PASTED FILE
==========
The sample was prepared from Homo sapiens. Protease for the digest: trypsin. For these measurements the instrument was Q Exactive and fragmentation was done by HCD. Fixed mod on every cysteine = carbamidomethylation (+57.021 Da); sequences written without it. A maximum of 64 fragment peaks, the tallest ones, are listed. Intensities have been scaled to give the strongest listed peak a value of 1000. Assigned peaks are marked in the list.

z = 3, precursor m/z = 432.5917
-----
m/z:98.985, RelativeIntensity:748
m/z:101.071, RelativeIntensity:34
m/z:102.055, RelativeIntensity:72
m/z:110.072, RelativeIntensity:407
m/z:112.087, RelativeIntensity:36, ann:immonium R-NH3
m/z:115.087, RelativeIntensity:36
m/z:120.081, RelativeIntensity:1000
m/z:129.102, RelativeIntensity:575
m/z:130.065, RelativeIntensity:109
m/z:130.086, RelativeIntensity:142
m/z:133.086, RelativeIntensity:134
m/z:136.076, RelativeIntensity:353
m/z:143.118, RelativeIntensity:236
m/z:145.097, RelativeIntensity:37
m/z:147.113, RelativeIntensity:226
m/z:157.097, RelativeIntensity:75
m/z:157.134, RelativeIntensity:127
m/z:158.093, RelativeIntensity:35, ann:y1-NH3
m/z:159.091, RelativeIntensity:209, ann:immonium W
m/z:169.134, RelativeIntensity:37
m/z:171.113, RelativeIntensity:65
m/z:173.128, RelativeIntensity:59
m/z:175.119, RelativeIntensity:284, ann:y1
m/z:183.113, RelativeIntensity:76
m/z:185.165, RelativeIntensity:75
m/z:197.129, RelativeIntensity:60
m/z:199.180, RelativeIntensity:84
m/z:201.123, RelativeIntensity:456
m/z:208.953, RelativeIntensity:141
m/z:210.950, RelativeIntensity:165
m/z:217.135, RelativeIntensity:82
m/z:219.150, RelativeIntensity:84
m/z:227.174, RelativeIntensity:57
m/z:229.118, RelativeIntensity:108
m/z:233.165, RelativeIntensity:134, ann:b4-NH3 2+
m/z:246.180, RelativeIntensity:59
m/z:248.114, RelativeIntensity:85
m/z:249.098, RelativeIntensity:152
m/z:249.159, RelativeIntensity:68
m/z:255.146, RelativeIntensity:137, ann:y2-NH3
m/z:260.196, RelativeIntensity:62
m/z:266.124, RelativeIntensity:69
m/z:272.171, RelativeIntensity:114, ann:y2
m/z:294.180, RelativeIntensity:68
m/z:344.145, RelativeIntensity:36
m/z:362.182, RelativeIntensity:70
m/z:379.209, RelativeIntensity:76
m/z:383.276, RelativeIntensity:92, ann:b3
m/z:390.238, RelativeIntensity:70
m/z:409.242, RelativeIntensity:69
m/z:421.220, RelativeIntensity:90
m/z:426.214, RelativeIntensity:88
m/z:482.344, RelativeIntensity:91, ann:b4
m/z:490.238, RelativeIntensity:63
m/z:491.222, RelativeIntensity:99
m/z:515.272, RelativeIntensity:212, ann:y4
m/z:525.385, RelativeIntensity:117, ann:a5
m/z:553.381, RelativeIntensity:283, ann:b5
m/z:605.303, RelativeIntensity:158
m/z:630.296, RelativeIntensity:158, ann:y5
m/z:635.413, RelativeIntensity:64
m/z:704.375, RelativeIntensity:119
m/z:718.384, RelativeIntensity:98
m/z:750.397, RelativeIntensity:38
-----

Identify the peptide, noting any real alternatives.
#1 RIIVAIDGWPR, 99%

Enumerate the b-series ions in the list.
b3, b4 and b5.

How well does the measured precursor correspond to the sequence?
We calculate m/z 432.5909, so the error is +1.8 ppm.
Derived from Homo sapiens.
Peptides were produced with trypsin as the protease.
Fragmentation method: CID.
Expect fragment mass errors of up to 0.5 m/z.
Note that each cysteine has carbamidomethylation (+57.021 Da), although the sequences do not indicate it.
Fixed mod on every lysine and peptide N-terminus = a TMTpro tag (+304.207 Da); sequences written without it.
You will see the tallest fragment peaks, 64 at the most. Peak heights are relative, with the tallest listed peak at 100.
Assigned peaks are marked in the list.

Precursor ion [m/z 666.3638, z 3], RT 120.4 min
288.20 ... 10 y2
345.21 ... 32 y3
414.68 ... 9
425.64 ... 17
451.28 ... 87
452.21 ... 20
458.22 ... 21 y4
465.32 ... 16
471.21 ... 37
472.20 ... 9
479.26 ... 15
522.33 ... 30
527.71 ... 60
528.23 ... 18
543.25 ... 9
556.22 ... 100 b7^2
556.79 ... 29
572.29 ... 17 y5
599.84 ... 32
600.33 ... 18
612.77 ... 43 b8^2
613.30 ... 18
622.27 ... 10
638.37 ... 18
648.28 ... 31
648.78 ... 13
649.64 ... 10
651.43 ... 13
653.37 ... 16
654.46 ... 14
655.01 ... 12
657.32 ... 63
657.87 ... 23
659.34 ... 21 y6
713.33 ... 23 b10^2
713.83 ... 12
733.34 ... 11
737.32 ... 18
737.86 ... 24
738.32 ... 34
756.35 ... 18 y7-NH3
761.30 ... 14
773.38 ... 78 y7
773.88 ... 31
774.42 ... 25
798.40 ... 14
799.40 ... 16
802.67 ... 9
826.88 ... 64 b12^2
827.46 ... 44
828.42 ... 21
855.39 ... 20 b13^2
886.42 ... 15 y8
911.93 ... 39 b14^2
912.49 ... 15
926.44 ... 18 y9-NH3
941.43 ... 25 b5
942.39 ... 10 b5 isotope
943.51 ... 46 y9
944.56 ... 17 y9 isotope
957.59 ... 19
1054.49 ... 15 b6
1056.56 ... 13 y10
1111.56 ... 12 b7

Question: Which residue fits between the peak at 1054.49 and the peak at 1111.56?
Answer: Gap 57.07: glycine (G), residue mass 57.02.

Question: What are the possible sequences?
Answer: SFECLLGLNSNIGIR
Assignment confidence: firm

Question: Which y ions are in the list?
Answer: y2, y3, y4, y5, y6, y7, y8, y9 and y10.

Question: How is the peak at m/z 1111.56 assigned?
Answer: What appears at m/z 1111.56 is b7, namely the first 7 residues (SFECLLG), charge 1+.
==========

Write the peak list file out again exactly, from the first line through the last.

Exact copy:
The sample was prepared from Homo sapiens. Protease for the digest: trypsin. For these measurements the instrument was Q Exactive and fragmentation was done by HCD. Fixed mod on every cysteine = carbamidomethylation (+57.021 Da); sequences written without it. A maximum of 64 fragment peaks, the tallest ones, are listed. Intensities have been scaled to give the strongest listed peak a value of 1000. Assigned peaks are marked in the list.

z = 3, precursor m/z = 432.5917
-----
m/z:98.985, RelativeIntensity:748
m/z:101.071, RelativeIntensity:34
m/z:102.055, RelativeIntensity:72
m/z:110.072, RelativeIntensity:407
m/z:112.087, RelativeIntensity:36, ann:immonium R-NH3
m/z:115.087, RelativeIntensity:36
m/z:120.081, RelativeIntensity:1000
m/z:129.102, RelativeIntensity:575
m/z:130.065, RelativeIntensity:109
m/z:130.086, RelativeIntensity:142
m/z:133.086, RelativeIntensity:134
m/z:136.076, RelativeIntensity:353
m/z:143.118, RelativeIntensity:236
m/z:145.097, RelativeIntensity:37
m/z:147.113, RelativeIntensity:226
m/z:157.097, RelativeIntensity:75
m/z:157.134, RelativeIntensity:127
m/z:158.093, RelativeIntensity:35, ann:y1-NH3
m/z:159.091, RelativeIntensity:209, ann:immonium W
m/z:169.134, RelativeIntensity:37
m/z:171.113, RelativeIntensity:65
m/z:173.128, RelativeIntensity:59
m/z:175.119, RelativeIntensity:284, ann:y1
m/z:183.113, RelativeIntensity:76
m/z:185.165, RelativeIntensity:75
m/z:197.129, RelativeIntensity:60
m/z:199.180, RelativeIntensity:84
m/z:201.123, RelativeIntensity:456
m/z:208.953, RelativeIntensity:141
m/z:210.950, RelativeIntensity:165
m/z:217.135, RelativeIntensity:82
m/z:219.150, RelativeIntensity:84
m/z:227.174, RelativeIntensity:57
m/z:229.118, RelativeIntensity:108
m/z:233.165, RelativeIntensity:134, ann:b4-NH3 2+
m/z:246.180, RelativeIntensity:59
m/z:248.114, RelativeIntensity:85
m/z:249.098, RelativeIntensity:152
m/z:249.159, RelativeIntensity:68
m/z:255.146, RelativeIntensity:137, ann:y2-NH3
m/z:260.196, RelativeIntensity:62
m/z:266.124, RelativeIntensity:69
m/z:272.171, RelativeIntensity:114, ann:y2
m/z:294.180, RelativeIntensity:68
m/z:344.145, RelativeIntensity:36
m/z:362.182, RelativeIntensity:70
m/z:379.209, RelativeIntensity:76
m/z:383.276, RelativeIntensity:92, ann:b3
m/z:390.238, RelativeIntensity:70
m/z:409.242, RelativeIntensity:69
m/z:421.220, RelativeIntensity:90
m/z:426.214, RelativeIntensity:88
m/z:482.344, RelativeIntensity:91, ann:b4
m/z:490.238, RelativeIntensity:63
m/z:491.222, RelativeIntensity:99
m/z:515.272, RelativeIntensity:212, ann:y4
m/z:525.385, RelativeIntensity:117, ann:a5
m/z:553.381, RelativeIntensity:283, ann:b5
m/z:605.303, RelativeIntensity:158
m/z:630.296, RelativeIntensity:158, ann:y5
m/z:635.413, RelativeIntensity:64
m/z:704.375, RelativeIntensity:119
m/z:718.384, RelativeIntensity:98
m/z:750.397, RelativeIntensity:38
-----

Identify the peptide, noting any real alternatives.
#1 RIIVAIDGWPR, 99%

Enumerate the b-series ions in the list.
b3, b4 and b5.

How well does the measured precursor correspond to the sequence?
We calculate m/z 432.5909, so the error is +1.8 ppm.
Derived from Homo sapiens.
Peptides were produced with trypsin as the protease.
Fragmentation method: CID.
Expect fragment mass errors of up to 0.5 m/z.
Note that each cysteine has carbamidomethylation (+57.021 Da), although the sequences do not indicate it.
Fixed mod on every lysine and peptide N-terminus = a TMTpro tag (+304.207 Da); sequences written without it.
You will see the tallest fragment peaks, 64 at the most. Peak heights are relative, with the tallest listed peak at 100.
Assigned peaks are marked in the list.

Precursor ion [m/z 666.3638, z 3], RT 120.4 min
288.20 ... 10 y2
345.21 ... 32 y3
414.68 ... 9
425.64 ... 17
451.28 ... 87
452.21 ... 20
458.22 ... 21 y4
465.32 ... 16
471.21 ... 37
472.20 ... 9
479.26 ... 15
522.33 ... 30
527.71 ... 60
528.23 ... 18
543.25 ... 9
556.22 ... 100 b7^2
556.79 ... 29
572.29 ... 17 y5
599.84 ... 32
600.33 ... 18
612.77 ... 43 b8^2
613.30 ... 18
622.27 ... 10
638.37 ... 18
648.28 ... 31
648.78 ... 13
649.64 ... 10
651.43 ... 13
653.37 ... 16
654.46 ... 14
655.01 ... 12
657.32 ... 63
657.87 ... 23
659.34 ... 21 y6
713.33 ... 23 b10^2
713.83 ... 12
733.34 ... 11
737.32 ... 18
737.86 ... 24
738.32 ... 34
756.35 ... 18 y7-NH3
761.30 ... 14
773.38 ... 78 y7
773.88 ... 31
774.42 ... 25
798.40 ... 14
799.40 ... 16
802.67 ... 9
826.88 ... 64 b12^2
827.46 ... 44
828.42 ... 21
855.39 ... 20 b13^2
886.42 ... 15 y8
911.93 ... 39 b14^2
912.49 ... 15
926.44 ... 18 y9-NH3
941.43 ... 25 b5
942.39 ... 10 b5 isotope
943.51 ... 46 y9
944.56 ... 17 y9 isotope
957.59 ... 19
1054.49 ... 15 b6
1056.56 ... 13 y10
1111.56 ... 12 b7

Question: Which residue fits between the peak at 1054.49 and the peak at 1111.56?
Answer: Gap 57.07: glycine (G), residue mass 57.02.

Question: What are the possible sequences?
Answer: SFECLLGLNSNIGIR
Assignment confidence: firm

Question: Which y ions are in the list?
Answer: y2, y3, y4, y5, y6, y7, y8, y9 and y10.

Question: How is the peak at m/z 1111.56 assigned?
Answer: What appears at m/z 1111.56 is b7, namely the first 7 residues (SFECLLG), charge 1+.